Blue Heron offers a resplendent 15th-century program for the season

December 22, 2018 at 2:00 pm

By Aaron Keebaugh

Scott Metcalfe directed Blue Heron's program of French and Burgundian music Friday night in Cambridge.

Scott Metcalfe directed Blue Heron’s program of French and Burgundian music Friday night in Cambridge.

For much of the fifteenth century, the people of France and Burgundy were in turmoil. The Hundred Years’ War had ravaged the land. Crop yields dwindled, the economy was in tatters, and social unrest drew new political alliances, some of which proved just as ineffective as the old order.

But for every individual, the Christmas season brought solace and renewed faith for a new year. This special time of fasting, prayer, and celebration focused intently upon music, ever a rich source of expression that reflected the beliefs and hopes of people caught in perpetual war.

When experienced today, such music retains freshness and vigor. In Blue Heron’s resplendent Christmas program heard Friday night at the First Congregational Church in Cambridge, music from fifteenth-century France and Burgundy welcomed the upcoming holiday with senses of wonder and grandeur.

There’s no mistaking the music of those troubled places and times. Composers such as Guillaume DuFay and Gilles Binchois wove voices into delicate tapestries of sound. Dissonances were carefully prepared and resolved within a polyphonic framework, and the close harmonic intervals that have since become staples of modern music rang sweetly in the ear.

No ensemble in Boston handles such repertoire with the richness and intimacy it deserves quite like Blue Heron. Prepared by Scott Metcalfe, the fourteen singers and instrumentalists of the group form a cohesive blend. Sopranos (called cantus at the time) lofted pristine lines over warm-toned countertenors and tenors. Basses anchored the texture with deep yet supple resonance. The emotions captured within this music were palpably rendered, and throughout the singers shaped the interlocking melodies with generous dynamic shading.

The chansons and motets on Friday’s program featured singers in groups of three, four, six, and ten, and effective use of the church space added dimension to the ensemble’s sound. A trio of women sang the chant “O virgo virginum” near the altar, the smooth, perfectly tuned phrases wafting like incense in the cavernous sanctuary. DuFay’s “Conditor alme siderum,” a motet that mixes chant with polyphonic verse, was split between nine singers. Surrounding lit candles at the altar, six singers answered the other three stationed near the nave with solemn and sensitive singing.

Antoine Brumel’s “Ave Maria,” though written several generations after DuFay’s motet, maintained the idiosyncrasies of the elder composer’s style. Melodies flowed in graceful arcs, and jarring harmonic progressions at the cadences—a Burgundian technique called a double leading tone—added delightfully eerie dissonances. Daniela Tošić, Pamela Dellal, and Jennifer Ashe sang each measure with the tenderness of a personal prayer.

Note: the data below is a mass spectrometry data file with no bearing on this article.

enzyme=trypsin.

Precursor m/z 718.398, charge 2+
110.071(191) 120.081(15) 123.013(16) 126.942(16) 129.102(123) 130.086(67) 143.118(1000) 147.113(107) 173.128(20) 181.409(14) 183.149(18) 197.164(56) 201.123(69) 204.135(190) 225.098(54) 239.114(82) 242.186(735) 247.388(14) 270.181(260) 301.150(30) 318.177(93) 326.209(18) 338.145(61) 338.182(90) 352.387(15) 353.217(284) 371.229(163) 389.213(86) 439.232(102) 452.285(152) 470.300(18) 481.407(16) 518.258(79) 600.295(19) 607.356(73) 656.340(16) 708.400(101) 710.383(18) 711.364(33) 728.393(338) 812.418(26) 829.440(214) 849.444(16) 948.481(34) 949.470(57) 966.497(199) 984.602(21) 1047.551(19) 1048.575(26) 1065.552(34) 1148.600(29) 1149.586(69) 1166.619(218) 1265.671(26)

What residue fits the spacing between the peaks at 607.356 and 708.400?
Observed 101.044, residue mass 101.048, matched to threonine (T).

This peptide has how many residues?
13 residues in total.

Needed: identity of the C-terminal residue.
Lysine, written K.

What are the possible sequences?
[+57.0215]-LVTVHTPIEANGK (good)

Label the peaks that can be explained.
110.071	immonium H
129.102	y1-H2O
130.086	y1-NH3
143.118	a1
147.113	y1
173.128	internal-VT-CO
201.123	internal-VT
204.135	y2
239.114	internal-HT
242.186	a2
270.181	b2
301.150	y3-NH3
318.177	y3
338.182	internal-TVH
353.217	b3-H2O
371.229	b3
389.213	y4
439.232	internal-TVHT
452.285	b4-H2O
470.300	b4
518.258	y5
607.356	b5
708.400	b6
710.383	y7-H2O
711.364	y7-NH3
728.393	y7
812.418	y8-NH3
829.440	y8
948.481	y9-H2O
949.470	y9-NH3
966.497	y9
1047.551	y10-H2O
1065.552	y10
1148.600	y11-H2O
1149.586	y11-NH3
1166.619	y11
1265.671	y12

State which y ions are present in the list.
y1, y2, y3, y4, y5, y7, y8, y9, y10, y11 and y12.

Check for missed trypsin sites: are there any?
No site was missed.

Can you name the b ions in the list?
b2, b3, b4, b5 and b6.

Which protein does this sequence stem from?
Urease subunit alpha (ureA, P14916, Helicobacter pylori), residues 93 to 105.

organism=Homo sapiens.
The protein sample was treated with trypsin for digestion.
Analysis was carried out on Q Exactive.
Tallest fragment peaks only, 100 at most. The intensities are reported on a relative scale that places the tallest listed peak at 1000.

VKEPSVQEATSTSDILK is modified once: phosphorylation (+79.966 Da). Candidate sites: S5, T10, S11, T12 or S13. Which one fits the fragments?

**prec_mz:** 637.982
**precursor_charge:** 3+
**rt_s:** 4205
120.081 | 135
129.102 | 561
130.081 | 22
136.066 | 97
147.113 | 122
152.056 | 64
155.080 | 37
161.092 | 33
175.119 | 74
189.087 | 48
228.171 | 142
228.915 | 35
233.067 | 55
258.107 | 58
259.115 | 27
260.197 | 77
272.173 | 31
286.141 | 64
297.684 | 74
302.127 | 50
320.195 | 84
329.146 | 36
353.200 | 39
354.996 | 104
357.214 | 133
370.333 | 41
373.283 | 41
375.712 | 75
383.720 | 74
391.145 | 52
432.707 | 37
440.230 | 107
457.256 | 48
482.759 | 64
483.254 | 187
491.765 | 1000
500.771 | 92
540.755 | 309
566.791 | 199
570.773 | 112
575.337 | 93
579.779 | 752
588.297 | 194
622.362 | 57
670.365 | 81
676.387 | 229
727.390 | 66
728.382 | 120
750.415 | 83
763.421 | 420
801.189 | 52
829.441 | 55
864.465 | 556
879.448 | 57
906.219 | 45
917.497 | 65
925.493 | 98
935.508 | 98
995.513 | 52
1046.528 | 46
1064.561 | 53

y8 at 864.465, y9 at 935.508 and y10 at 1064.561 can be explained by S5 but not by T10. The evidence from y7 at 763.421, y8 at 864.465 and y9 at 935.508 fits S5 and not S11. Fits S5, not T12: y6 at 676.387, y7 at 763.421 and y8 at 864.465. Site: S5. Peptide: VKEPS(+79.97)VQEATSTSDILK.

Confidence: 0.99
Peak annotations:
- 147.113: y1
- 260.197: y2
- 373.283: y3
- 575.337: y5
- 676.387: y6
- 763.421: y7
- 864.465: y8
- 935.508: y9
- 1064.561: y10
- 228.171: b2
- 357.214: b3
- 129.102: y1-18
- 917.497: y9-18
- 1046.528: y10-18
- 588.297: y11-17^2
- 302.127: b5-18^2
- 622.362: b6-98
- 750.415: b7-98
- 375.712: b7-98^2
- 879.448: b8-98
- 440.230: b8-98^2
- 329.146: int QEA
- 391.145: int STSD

Jacob Obrecht’s “Factor orbis,” with its densely woven musical fabric, had the conviction of a Sunday sermon. Josquin Desprez’s “O virgo virginem,” which unfolded at a glacial tempo, offered a serene counterbalance. So too did Johannes Regis’ “O admirabile commercium,” which captured the abiding joy of the season. And the imitative phrases and hockets delivered by Jason McStoots, Mark Sprinkle, Paul Guttry, and Steven Hrycelak, brought zest to Johannes Ciconia’s “Gloriae Spiritus et alma.”

The chansons on the program offered smaller though no less delectable treats. Mixing singers with instrumental accompaniment, the passages of Guillaume Malbecque’s “Dieu vous doinst bon jour et demy” bounded merrily. Tošić’s dark, lustrous voice complemented harpist Metcalfe and lutenist Charles Weaver in Nicolas Grenon’s “La plus belle et doulce figure,” each melisma twisting into soft curlicues. Metcalfe, Weaver, and rebec player Laura Jeppesen conveyed Johannes Tinctoris’ “De tous biens playne” with rustic flair, and Binchois’s “Margarite, fleur de valeur,” sung by Tošić, Stefan Reed, and Michael Barrett, seemed a dolorous expression of lost chivalry.

One wouldn’t expect a concert of such music to contain a world premiere. But Baude Cordier’s rare ballade “Dame excellent ou sont bonté, scavoir,” with a new strophe recently written by Fabrice Fitch, was heard for the first time Friday evening. Cordier’s lines danced and swelled beautifully before dying away, leaving listeners to wonder why this attractive work was only ever recorded in a single manuscript from the time (the popularity of work depended on its being recorded in multiple sources).

After generous applause, Blue Heron offered “Laudamus cum armonia” as an encore, its festive, fourteenth-century strains lifting spirits one final time for listeners headed home for the Christmas holiday. May it be filled with joy and mystery.

The program will be repeated 2:30 p.m. and 8 p.m. Saturday at the First Church, Congregational, in Cambridge.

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